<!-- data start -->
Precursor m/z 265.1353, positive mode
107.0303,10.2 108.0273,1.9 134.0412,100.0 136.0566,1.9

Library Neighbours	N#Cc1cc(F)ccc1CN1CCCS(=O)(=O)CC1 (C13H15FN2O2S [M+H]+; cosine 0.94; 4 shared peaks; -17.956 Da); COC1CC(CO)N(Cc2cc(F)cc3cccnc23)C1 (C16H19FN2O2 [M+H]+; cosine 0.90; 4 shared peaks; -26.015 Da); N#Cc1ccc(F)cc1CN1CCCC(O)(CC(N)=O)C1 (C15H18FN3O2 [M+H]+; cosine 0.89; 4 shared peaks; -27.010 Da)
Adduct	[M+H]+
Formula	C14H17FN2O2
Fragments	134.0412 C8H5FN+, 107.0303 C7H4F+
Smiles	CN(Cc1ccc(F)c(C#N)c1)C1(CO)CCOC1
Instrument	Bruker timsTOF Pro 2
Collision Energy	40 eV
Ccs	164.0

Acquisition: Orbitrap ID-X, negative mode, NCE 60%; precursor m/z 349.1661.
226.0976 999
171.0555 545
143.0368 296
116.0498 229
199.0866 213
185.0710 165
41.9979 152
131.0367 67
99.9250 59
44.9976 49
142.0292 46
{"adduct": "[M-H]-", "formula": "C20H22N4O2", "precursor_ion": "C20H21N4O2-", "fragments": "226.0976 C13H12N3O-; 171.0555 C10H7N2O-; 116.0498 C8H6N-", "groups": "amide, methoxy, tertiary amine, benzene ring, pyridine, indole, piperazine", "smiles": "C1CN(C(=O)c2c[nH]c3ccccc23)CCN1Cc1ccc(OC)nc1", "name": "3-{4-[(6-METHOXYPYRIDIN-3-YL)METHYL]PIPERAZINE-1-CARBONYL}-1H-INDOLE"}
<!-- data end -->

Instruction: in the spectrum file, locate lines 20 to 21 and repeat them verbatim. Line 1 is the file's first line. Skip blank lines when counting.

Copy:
99.9250 59
44.9976 49